Porter v Zurich Insurance Company – Insureds Deliberate Damaging of Insured Property
Expertise: Insurance & Reinsurance
1. Mr Justice Coulson today handed down an important High Court judgment on the test to be applied when an insured deliberately damages his insured property and then claims for the damage under his insurance policy.
2. The Claimant, Mr Porter, was a successful businessman. However, in the period leading up to 27.3.01, he suffered a cumulative build-up of a series of disastrous events in his business and personal life.
3. By 27.3.01:
(i) He had lost his successful business and was no longer working;
(ii) He had made an unsuccessful suicide attempt;
(iii) He and his wife were advised they would be made bankrupt;
(iv) He was about to lose his home in a virtual forced sale (and retain no residual equity);
(v) He was facing sentencing in the Crown Court for harassment convictions which could have included a prison sentence;
(vi) An ITV television programme, hosted by Trevor McDonald, which was extremely critical of Mr Porter, had been broadcast,
(vii) On 26.3.01, his wife and daughter moved out of the matrimonial home; and
(viii) After six months’ abstinence, he began to drink heavily on 26.3.01.
4. On 27.3.01, he set fire to his home as part of a suicide attempt. He changed his mind as the fire developed. He then escaped the fire but the house and contents were damaged. He subsequently claimed on his home and contents insurance Policy with Zurich for the damage caused by the fire.
5. Zurich raised four defences:
(i) The damage by fire was excluded by the terms of the Policy which excluded liability for “Any wilful or malicious act by a member of the family or by a person lawfully at or in the home”
(ii) A Claimant cannot by his own deliberate, wilful or malicious act bring about the event upon which the insurance money is payable as the policy, on its true construction, does not cover that kind of loss but only a loss occasioned by a fortuitous peril;
(iii) The Claimant cannot recover or benefit in respect of his own criminal or civil wrong. The crime would be arson as the property had a mortgage and charges on it.
(iv) In breach of Condition 6 of the policy, which stated, “You and members of the family will take all reasonable steps to safeguard against loss, damage, accident or injury”, Mr Porter did not take all reasonable steps to safeguard his house against loss or damage.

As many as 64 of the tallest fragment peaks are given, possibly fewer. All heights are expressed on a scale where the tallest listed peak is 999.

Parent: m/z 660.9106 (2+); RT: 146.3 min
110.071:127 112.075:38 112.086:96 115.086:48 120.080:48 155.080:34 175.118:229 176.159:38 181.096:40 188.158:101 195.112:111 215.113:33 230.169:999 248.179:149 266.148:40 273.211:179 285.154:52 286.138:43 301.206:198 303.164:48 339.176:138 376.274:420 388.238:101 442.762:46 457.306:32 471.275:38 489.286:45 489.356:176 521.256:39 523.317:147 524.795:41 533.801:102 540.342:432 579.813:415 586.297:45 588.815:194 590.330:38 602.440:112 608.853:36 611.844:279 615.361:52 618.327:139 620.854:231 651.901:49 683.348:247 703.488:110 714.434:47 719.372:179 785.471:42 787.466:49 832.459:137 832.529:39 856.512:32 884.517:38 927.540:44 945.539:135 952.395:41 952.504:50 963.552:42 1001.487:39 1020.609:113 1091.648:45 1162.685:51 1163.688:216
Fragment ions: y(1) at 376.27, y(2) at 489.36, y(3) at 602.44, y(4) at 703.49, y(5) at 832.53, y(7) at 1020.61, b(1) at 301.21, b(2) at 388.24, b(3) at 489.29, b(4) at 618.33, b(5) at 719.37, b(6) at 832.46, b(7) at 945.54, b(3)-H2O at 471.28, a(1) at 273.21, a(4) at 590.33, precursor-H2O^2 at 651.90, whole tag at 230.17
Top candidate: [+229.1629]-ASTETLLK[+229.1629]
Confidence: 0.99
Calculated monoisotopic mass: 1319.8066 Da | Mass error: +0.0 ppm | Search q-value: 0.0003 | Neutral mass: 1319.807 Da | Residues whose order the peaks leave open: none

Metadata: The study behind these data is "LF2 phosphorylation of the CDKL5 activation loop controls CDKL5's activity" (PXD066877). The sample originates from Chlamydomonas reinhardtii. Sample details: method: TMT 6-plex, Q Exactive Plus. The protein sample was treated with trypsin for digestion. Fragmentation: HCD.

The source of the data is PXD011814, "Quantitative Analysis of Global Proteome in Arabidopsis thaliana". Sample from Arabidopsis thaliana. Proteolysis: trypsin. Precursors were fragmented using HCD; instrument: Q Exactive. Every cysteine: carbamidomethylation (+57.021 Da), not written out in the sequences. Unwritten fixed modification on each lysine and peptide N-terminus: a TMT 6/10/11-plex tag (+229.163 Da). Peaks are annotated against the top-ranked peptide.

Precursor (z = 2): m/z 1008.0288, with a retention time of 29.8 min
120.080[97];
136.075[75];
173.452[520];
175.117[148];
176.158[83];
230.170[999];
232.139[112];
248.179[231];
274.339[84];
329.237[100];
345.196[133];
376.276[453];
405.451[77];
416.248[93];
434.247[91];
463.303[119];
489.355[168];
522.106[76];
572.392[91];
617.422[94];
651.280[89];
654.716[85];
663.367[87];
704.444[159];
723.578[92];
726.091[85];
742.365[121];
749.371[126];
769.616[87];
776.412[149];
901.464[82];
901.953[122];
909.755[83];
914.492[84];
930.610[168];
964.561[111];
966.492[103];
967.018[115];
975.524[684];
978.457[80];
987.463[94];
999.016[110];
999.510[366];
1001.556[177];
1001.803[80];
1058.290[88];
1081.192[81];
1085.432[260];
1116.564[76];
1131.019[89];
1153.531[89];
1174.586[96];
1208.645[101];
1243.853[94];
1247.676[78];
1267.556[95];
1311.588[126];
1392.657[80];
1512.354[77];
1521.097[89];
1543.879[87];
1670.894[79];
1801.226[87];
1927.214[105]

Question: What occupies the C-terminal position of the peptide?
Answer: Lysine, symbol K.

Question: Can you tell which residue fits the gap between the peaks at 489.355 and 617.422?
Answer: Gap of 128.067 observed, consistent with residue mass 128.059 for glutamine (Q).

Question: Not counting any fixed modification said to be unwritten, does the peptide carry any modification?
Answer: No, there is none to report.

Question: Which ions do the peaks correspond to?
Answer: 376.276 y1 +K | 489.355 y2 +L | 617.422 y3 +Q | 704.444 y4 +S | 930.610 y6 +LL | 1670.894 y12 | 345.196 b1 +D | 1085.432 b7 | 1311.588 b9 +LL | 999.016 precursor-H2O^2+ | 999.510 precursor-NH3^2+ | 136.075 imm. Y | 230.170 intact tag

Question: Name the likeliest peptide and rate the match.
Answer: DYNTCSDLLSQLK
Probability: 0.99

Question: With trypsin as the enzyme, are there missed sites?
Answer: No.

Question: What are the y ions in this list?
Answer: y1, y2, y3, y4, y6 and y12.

6. Coulson J held, following American and Scottish authority and endorsing a passage in MacGillivray on Insurance Law 11th Ed. at 26-025, that to circumvent the operation of the insurers’ defences:-
(i) It had to be established that Mr Porter was not legally responsible for his actions at the time of the fire; and
(ii) The test as to whether at the time of the fire, Mr Porter was legally responsible for his actions was the legal test of insanity under the M’Naghten Rules. So, to escape legal responsibility for his actions, Mr Porter would have to establish that (i) he did not know what he was doing; or (ii) he did not know that what he was doing was wrong.
7. This test reflects the test of legal responsibility for one’s actions in the criminal law.
8. On the medical evidence and the factual evidence, Coulson J found that, while Mr Porter had a mental disorder of delusional disorder and depression, it fell short of establishing insanity in accordance with the M’Naghten Rules. This also accorded with Mr Porter’s own evidence as to his mental state at the time of the fire. In other words, he knew what he was doing and that it was wrong. Therefore, his claim on the Policy for damage arising from the fire was dismissed.
9. This important decision has wide significance as, sadly, there appears to be a number of reported circumstances where people suffering from mental disorder, alcohol abuse or distressing personal circumstances, for example, marriage breakdown or related custody disputes, damage insured property. Prior to this authority, there appears to have been no direct English authority on the circumstances in which a valid claim could then be made on an insurance policy for the damage. Porter v. Zurich makes clear that various forms of medical and mental conditions short of insanity under the M’Naghten Rules will not deprive an insured of legal responsibility for his actions and allow an insured to recover under his insurance policy if he deliberately damages insured property. This decision provides certainty in the law and some degree of protection for insurers when faced with similar claims.
Daniel Crowley of 2 Temple Gardens acted for Zurich Insurance Company, instructed by Tom Corrigan of Beachcroft LLP, Bristol.
For further information or a copy of the Judgment please contact the Clerks at 2 Temple Gardens email@example.com 0207 822 1200.
Copyright © 2009 Daniel Crowley. All rights reserved.